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Woody's Worst Yet!
Don't get me wrong, I'm a huge fan of many of Woody's movies, obviously his late 70's masterpieces (Annie Hall,Interiors, Manhattan)and most of his late 80's/early 90's dramas (Hannah, Crimes and Misdemeaners,Husbands and Wives) in fact I even liked some of his more recent efforts (Melinda, Anything Else, Small Time Crooks) but this was abysmal, I though it couldn't possibly be any worse than last years Match Point but how wrong I was.
It was lazily plotted - basically a cross between Match Point, Manhattan Murder Mystery and Small Time Crooks,with all the jokes taken out - Woody seems to be on the way out as well, slurring most of his lines and delivering 'hilarious' catchphrases 'I mean that with all due respect...' over and over until the blandness of it all becomes to much to bare.
I know that most actors are queuing up to work with him but they should at least read the script first - Scarlett Johansson and Hugh Jackman are so much better than this - and Woody should really take a more behind the camera role in future, if he has any sense about 20 miles behind it.
It wouldn't be so tragic if we didn't have so many great Woody films to compare this to - but it is clear that his best days are behind him and judging by this effort, Woody should call it a day before he becomes an industry joke.
Not quite Crack - ed it!
It's been a decade since the last Cracker (the below par White Ghost) and 11 years since the last decent Cracker so expectations were high, but unfortunately Nine Eleven just did not deliver.
The two hour special was certainly controversial, raising issues about the US's financing of terrorism in the Middle East and in Northern Ireland that most TV dramas, certainly ITV dramas, would usually steer well clear of.
The problem was it just didn't feel like a Cracker episode, McGovern had things he wanted to say and just tacked Fitz onto an idea to make it more accessible to a wide audience. As always, McGovern's ideas were interesting but they just didn't work in this context, it felt rushed and would have benefited from being developed further, into a more rounded Cracker episode or maybe a separate project altogether.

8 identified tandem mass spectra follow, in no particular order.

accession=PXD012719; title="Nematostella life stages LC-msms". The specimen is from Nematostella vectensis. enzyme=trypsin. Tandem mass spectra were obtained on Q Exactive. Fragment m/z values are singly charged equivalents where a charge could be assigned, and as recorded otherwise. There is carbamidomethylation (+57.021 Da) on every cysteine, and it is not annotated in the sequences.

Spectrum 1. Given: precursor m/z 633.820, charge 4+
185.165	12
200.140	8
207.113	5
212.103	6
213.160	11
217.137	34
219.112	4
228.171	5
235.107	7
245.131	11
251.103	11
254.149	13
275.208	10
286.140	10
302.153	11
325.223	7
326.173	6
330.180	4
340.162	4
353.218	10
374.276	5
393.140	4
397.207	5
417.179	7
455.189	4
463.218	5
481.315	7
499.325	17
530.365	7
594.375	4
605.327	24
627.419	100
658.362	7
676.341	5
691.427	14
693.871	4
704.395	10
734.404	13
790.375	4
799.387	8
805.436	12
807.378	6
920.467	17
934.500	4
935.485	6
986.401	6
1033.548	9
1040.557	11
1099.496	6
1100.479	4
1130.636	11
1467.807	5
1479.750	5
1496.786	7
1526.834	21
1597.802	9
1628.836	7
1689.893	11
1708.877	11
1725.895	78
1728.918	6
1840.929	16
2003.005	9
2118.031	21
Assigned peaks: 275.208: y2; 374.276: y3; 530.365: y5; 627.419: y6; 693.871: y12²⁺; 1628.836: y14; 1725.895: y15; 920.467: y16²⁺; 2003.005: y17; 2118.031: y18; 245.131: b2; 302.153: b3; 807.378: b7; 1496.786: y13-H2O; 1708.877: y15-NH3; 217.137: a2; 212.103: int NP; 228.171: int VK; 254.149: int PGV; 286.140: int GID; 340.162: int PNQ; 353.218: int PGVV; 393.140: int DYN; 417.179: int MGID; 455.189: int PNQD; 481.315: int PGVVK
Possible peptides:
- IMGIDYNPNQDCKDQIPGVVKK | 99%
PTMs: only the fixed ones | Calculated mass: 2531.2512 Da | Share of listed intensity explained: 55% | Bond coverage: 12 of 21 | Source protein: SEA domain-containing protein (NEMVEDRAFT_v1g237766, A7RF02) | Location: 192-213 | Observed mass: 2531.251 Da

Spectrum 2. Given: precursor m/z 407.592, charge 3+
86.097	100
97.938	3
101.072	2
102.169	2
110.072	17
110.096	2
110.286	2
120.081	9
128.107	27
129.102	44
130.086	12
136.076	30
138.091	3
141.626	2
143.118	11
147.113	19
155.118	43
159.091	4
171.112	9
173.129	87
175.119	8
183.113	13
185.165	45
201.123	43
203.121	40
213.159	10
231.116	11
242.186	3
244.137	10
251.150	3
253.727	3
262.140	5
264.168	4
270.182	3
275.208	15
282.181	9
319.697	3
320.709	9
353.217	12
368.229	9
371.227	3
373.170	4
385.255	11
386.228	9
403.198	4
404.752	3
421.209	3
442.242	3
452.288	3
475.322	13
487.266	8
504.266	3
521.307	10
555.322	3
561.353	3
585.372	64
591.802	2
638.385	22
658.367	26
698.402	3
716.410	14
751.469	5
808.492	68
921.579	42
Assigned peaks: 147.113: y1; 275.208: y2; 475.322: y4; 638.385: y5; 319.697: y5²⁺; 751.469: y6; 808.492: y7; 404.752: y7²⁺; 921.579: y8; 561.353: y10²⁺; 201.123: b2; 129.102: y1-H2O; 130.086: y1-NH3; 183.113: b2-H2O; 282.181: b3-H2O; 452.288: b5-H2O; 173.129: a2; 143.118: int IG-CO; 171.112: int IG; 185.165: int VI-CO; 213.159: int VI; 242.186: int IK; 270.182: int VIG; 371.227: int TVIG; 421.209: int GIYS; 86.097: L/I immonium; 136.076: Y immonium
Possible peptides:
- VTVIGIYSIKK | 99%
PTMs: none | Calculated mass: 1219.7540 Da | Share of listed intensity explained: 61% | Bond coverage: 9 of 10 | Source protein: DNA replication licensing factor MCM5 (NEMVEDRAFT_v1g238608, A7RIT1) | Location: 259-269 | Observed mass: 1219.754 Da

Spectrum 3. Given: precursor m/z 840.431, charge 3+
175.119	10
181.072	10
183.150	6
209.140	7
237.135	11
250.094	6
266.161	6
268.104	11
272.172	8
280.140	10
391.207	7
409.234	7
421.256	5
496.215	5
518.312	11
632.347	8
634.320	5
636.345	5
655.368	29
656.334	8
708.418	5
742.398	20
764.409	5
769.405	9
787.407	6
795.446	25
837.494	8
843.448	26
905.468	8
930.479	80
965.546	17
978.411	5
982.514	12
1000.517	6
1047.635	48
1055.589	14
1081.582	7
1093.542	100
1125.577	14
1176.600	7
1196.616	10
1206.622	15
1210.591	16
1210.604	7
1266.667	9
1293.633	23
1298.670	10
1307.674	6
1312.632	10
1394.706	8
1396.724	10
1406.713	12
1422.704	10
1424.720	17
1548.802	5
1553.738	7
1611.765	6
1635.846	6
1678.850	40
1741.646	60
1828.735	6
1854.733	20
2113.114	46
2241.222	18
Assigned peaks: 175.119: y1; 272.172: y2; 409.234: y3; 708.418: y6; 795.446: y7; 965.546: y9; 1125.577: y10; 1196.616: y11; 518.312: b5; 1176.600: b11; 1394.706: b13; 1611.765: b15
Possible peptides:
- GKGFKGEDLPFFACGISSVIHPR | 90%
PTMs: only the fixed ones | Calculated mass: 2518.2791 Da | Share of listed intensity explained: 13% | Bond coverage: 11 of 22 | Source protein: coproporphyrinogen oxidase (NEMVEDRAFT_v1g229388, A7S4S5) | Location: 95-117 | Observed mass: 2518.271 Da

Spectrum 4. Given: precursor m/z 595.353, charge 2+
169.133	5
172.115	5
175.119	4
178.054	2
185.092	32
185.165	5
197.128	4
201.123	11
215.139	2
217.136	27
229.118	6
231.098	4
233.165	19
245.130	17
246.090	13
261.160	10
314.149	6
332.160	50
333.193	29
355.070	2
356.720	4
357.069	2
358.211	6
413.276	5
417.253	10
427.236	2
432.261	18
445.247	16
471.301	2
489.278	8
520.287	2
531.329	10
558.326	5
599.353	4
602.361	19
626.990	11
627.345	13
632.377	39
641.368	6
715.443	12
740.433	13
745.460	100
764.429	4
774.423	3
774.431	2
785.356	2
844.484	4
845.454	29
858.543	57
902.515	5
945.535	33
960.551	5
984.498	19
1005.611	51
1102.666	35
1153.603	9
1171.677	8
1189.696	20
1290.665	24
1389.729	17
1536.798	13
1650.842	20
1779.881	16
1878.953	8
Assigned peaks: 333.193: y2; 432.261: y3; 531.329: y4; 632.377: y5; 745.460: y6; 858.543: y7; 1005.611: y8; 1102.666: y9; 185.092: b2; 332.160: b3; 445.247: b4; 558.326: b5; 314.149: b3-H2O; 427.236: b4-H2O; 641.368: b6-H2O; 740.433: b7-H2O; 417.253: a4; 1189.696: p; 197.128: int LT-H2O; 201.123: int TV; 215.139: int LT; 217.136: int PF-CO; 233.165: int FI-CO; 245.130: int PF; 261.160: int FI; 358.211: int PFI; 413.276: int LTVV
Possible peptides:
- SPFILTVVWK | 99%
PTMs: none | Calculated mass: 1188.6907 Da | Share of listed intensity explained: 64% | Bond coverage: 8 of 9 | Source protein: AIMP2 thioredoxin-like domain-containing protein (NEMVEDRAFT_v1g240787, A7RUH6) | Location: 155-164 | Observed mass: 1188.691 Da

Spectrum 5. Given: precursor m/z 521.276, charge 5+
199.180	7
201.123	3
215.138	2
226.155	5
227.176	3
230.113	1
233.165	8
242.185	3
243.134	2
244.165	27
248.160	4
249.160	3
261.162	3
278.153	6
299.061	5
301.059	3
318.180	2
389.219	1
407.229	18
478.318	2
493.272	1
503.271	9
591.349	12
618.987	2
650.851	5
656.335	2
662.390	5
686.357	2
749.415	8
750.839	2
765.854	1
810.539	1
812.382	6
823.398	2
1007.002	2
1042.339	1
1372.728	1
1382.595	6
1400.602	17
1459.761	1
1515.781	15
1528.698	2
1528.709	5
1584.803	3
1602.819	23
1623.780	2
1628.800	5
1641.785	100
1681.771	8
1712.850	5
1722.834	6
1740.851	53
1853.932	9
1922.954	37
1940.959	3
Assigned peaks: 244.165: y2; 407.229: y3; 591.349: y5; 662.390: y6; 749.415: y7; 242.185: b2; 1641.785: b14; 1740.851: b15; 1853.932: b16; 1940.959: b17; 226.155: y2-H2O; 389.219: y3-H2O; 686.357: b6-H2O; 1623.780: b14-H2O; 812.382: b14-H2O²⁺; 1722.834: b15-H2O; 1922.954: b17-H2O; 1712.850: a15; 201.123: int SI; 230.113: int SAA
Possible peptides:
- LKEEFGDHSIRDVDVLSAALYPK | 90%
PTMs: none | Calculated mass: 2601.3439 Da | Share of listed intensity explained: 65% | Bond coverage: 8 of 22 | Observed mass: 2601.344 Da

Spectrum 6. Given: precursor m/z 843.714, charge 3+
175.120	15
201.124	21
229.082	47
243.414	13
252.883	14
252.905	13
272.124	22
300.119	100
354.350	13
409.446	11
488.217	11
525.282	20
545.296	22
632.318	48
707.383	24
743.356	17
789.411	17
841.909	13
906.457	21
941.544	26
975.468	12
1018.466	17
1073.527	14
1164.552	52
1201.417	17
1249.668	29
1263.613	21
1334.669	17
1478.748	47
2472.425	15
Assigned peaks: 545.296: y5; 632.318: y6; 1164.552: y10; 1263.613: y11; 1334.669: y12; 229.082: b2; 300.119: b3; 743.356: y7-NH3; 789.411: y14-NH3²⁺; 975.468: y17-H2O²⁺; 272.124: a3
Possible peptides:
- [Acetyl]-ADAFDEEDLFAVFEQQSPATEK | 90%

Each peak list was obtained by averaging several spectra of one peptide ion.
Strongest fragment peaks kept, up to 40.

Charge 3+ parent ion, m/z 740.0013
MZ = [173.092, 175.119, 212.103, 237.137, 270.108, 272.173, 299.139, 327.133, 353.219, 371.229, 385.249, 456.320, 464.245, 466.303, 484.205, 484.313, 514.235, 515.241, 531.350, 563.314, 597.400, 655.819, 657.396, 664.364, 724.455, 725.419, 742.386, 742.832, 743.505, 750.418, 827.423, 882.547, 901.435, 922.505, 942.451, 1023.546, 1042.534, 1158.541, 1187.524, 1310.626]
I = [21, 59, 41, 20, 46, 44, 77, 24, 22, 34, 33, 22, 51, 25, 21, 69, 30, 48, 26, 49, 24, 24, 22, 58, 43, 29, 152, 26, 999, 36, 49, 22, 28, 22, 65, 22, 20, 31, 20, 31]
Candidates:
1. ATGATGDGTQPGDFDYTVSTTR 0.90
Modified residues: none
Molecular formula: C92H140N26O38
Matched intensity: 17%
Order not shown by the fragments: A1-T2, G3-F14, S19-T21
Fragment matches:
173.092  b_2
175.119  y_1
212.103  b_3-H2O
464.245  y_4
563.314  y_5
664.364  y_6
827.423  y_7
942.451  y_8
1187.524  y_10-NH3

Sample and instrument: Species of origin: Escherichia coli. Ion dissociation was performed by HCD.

The police were completely 2 dimensional, embarrassingly underwritten when compared to the likes of Beck, Wise, Penhaligan and Billborough, while Fitz really had very little to do - it seemed obvious that McGovern had grown tired of writing for this character, in contrast, he seemed to relish writing for Kenny, the killer, the only new character in this film who seemed at all believable.
Stylistically the production was also a failure. Flashing boxes flickered at the beginning of the programme and in and out of the breaks for no apparent reason - they looked horrible and distracted from the story! I can't believe anybody thought it was a good idea to sacrifice the classic white on black text of the original shows for these new graphics and text - if it isn't broke don't fix it! Cracker shouldn't be trying to emulate the style of Spooks and CSI - it was 10 times better than these shows in it's heyday!
And what was with all the flashbacks?? What worked so well in the original series is that Fitz would get into the head of the killer and we'd understand their motives through ACTING!
Did we have flashbacks to Hillsborough in To Be A Somebody? NO!
Did we have flashbacks to Floyd sitting in a bath of bleach in Men Should Weep? NO!
WHY? Because we didn't need them because the performances alone were strong enough for us to understand the motives of the killers. Flashbacks are usually a cheap devise used to reinforce a story when the writing isn't strong enough - and weren't necessary here. Anthony Flanagan's performance as Kenny was the stand out of the episode and the constant flashbacks to Ireland and the completely unnecessary 9-11 and Iraq news footage only distracted from the story.
Nine Eleven was something of a wasted opportunity, it had good elements - Fitz trying to fit into a very changed Manchester, a classic Cracker killer, and a controversial storyline - but this could have been so much better if supporting characters had been better written and the style and feel of the original series had been retained. On this evidence, I wouldn't want any more Cracker films in the future.